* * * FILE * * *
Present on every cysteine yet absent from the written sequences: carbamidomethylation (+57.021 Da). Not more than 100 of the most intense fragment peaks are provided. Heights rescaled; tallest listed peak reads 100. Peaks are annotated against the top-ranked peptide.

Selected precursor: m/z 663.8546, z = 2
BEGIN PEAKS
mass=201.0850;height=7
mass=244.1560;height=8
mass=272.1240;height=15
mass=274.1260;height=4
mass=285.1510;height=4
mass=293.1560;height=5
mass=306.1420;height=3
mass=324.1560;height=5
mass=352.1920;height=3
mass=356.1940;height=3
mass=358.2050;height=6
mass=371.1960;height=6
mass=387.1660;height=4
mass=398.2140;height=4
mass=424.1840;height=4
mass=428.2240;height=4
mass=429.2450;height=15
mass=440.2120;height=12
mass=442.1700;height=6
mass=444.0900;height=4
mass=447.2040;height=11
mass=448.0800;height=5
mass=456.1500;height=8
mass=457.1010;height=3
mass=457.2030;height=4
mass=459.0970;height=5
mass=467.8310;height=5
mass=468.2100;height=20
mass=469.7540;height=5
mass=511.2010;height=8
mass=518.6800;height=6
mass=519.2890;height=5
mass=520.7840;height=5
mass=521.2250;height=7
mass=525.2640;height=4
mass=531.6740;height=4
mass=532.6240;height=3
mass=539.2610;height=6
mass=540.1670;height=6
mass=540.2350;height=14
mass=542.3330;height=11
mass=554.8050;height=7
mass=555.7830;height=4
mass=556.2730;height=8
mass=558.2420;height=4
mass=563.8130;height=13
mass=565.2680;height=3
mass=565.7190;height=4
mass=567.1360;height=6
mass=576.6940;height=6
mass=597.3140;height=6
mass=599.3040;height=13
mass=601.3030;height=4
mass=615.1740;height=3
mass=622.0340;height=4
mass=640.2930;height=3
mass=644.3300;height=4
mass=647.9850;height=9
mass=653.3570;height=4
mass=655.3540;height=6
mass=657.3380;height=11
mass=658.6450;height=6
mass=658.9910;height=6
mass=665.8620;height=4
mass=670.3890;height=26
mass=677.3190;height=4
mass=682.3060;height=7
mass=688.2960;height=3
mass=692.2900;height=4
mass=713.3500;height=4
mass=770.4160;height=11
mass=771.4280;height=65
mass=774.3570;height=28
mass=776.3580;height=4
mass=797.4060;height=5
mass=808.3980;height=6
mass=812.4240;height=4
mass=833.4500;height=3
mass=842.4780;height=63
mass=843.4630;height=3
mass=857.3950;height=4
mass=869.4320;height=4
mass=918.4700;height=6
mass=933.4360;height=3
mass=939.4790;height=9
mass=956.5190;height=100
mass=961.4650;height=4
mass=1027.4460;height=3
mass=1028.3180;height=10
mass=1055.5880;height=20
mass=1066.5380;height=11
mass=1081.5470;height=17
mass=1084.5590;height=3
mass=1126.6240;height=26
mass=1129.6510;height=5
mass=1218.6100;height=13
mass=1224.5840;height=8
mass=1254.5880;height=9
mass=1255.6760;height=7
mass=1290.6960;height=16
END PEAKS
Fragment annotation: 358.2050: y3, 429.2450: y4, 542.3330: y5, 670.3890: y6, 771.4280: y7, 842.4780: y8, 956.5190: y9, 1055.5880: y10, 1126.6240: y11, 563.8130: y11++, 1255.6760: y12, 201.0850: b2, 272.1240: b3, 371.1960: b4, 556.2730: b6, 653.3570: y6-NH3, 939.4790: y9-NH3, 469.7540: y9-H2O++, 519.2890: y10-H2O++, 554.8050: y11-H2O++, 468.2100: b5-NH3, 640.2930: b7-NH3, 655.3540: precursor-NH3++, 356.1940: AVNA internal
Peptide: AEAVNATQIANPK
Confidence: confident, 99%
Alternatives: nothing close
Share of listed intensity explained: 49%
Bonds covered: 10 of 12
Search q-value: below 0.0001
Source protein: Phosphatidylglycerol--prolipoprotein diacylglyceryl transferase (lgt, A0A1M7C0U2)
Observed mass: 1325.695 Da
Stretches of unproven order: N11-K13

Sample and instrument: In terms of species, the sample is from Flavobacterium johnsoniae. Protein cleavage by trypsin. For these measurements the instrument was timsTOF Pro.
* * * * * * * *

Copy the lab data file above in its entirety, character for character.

Present on every cysteine yet absent from the written sequences: carbamidomethylation (+57.021 Da). Not more than 100 of the most intense fragment peaks are provided. Heights rescaled; tallest listed peak reads 100. Peaks are annotated against the top-ranked peptide.

Selected precursor: m/z 663.8546, z = 2
BEGIN PEAKS
mass=201.0850;height=7
mass=244.1560;height=8
mass=272.1240;height=15
mass=274.1260;height=4
mass=285.1510;height=4
mass=293.1560;height=5
mass=306.1420;height=3
mass=324.1560;height=5
mass=352.1920;height=3
mass=356.1940;height=3
mass=358.2050;height=6
mass=371.1960;height=6
mass=387.1660;height=4
mass=398.2140;height=4
mass=424.1840;height=4
mass=428.2240;height=4
mass=429.2450;height=15
mass=440.2120;height=12
mass=442.1700;height=6
mass=444.0900;height=4
mass=447.2040;height=11
mass=448.0800;height=5
mass=456.1500;height=8
mass=457.1010;height=3
mass=457.2030;height=4
mass=459.0970;height=5
mass=467.8310;height=5
mass=468.2100;height=20
mass=469.7540;height=5
mass=511.2010;height=8
mass=518.6800;height=6
mass=519.2890;height=5
mass=520.7840;height=5
mass=521.2250;height=7
mass=525.2640;height=4
mass=531.6740;height=4
mass=532.6240;height=3
mass=539.2610;height=6
mass=540.1670;height=6
mass=540.2350;height=14
mass=542.3330;height=11
mass=554.8050;height=7
mass=555.7830;height=4
mass=556.2730;height=8
mass=558.2420;height=4
mass=563.8130;height=13
mass=565.2680;height=3
mass=565.7190;height=4
mass=567.1360;height=6
mass=576.6940;height=6
mass=597.3140;height=6
mass=599.3040;height=13
mass=601.3030;height=4
mass=615.1740;height=3
mass=622.0340;height=4
mass=640.2930;height=3
mass=644.3300;height=4
mass=647.9850;height=9
mass=653.3570;height=4
mass=655.3540;height=6
mass=657.3380;height=11
mass=658.6450;height=6
mass=658.9910;height=6
mass=665.8620;height=4
mass=670.3890;height=26
mass=677.3190;height=4
mass=682.3060;height=7
mass=688.2960;height=3
mass=692.2900;height=4
mass=713.3500;height=4
mass=770.4160;height=11
mass=771.4280;height=65
mass=774.3570;height=28
mass=776.3580;height=4
mass=797.4060;height=5
mass=808.3980;height=6
mass=812.4240;height=4
mass=833.4500;height=3
mass=842.4780;height=63
mass=843.4630;height=3
mass=857.3950;height=4
mass=869.4320;height=4
mass=918.4700;height=6
mass=933.4360;height=3
mass=939.4790;height=9
mass=956.5190;height=100
mass=961.4650;height=4
mass=1027.4460;height=3
mass=1028.3180;height=10
mass=1055.5880;height=20
mass=1066.5380;height=11
mass=1081.5470;height=17
mass=1084.5590;height=3
mass=1126.6240;height=26
mass=1129.6510;height=5
mass=1218.6100;height=13
mass=1224.5840;height=8
mass=1254.5880;height=9
mass=1255.6760;height=7
mass=1290.6960;height=16
END PEAKS
Fragment annotation: 358.2050: y3, 429.2450: y4, 542.3330: y5, 670.3890: y6, 771.4280: y7, 842.4780: y8, 956.5190: y9, 1055.5880: y10, 1126.6240: y11, 563.8130: y11++, 1255.6760: y12, 201.0850: b2, 272.1240: b3, 371.1960: b4, 556.2730: b6, 653.3570: y6-NH3, 939.4790: y9-NH3, 469.7540: y9-H2O++, 519.2890: y10-H2O++, 554.8050: y11-H2O++, 468.2100: b5-NH3, 640.2930: b7-NH3, 655.3540: precursor-NH3++, 356.1940: AVNA internal
Peptide: AEAVNATQIANPK
Confidence: confident, 99%
Alternatives: nothing close
Share of listed intensity explained: 49%
Bonds covered: 10 of 12
Search q-value: below 0.0001
Source protein: Phosphatidylglycerol--prolipoprotein diacylglyceryl transferase (lgt, A0A1M7C0U2)
Observed mass: 1325.695 Da
Stretches of unproven order: N11-K13

Sample and instrument: In terms of species, the sample is from Flavobacterium johnsoniae. Protein cleavage by trypsin. For these measurements the instrument was timsTOF Pro.